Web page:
|Author:||Fung, Yat-fu Wilson|
|Title:||An efficient semi-implicit finite element scheme for two-dimensional moving boundary tidal flow problems|
|Subject:||Fluid dynamics -- Mathematical models|
Hong Kong Polytechnic -- Dissertations
|Department:||Department of Civil and Structural Engineering|
|Pages:||1 v. (various pagings) : ill. ; 30 cm|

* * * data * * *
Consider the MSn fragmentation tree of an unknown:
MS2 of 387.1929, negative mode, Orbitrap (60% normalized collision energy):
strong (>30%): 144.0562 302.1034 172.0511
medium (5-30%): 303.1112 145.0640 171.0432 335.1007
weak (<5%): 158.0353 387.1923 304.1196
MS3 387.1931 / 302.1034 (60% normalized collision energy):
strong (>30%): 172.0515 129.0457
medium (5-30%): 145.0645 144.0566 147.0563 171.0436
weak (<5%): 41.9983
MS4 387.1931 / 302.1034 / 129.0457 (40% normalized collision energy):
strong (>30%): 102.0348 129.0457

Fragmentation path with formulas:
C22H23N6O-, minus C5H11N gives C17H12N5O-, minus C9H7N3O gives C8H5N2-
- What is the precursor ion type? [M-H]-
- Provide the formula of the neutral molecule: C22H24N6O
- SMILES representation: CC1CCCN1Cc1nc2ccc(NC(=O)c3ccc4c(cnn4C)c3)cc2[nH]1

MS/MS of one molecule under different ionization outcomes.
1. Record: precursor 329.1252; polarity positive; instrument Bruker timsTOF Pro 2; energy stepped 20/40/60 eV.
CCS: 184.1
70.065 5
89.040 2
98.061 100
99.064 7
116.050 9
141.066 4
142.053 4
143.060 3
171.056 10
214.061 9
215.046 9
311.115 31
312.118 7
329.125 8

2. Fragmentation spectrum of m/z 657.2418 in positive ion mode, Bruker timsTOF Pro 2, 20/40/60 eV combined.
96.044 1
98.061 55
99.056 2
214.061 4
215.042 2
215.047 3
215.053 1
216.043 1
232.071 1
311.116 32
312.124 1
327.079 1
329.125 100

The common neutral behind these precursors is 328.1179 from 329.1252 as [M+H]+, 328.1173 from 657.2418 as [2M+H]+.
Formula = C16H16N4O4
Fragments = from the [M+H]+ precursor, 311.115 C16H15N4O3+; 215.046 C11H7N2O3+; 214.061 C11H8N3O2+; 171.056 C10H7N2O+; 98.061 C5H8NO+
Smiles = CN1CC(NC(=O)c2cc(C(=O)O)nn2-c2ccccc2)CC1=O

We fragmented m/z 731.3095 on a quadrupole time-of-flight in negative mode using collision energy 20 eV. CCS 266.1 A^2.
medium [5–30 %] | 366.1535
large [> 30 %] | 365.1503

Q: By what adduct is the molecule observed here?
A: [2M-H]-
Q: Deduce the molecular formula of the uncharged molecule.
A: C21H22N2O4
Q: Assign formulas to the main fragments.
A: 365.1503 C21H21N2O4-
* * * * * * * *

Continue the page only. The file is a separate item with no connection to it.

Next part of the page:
|Abstract:||The usefulness of the semi-implicit finite element scheme for two-dimensional tidal flow computation has been demonstrated in Chen and Li (1990). In that scheme, each term of the governing equations, rather than each dependent variable, is expanded in terms of the unknown nodal values. Simpson's rule is used for numerical integration to make the mass matrix diagonal. The friction terms are represented semi-implicitly to improve stability. In addition, the inclusion of the eddy viscosity terms in the governing equations controls numerical noise and the time-stepping scheme is second-order accurate. But the scheme can only be applied to problems with fixed boundaries. In this report, the scheme is further extended to moving boundary problems. The treatment of the moving boundary is similar to the flooding and drying test scheme adopted by Falconer and Chen and two of their one-dimensional numerical examples are employed to collate with the result computed from our scheme. A simple two-dimensional test problem is also used to further validate the present scheme. A common source of numerical difficulty of numerical models is the presence of artificial, short wavelength spatial oscillations. The methods that have been employed to suppress these spurious oscillations include excess bottom friction (Brebbia and Partridge), use of eddy viscosity terms (Wang, Neves) and time discretization over two time levels (Kinnmark and Gray). The problem is more serious in moving boundary problems. In order to control the computational noise, every nodal values fi is smoothed into a value fi* at each time step by the influence of its four neighbouring nodes : fi*=帢fi+(1-帢)(4峉j=1 ljfj)/4峉j-1 lj where lj is the reciprocal of the distance between node i and node j. Values of 帢 vary with the numerical experiments.|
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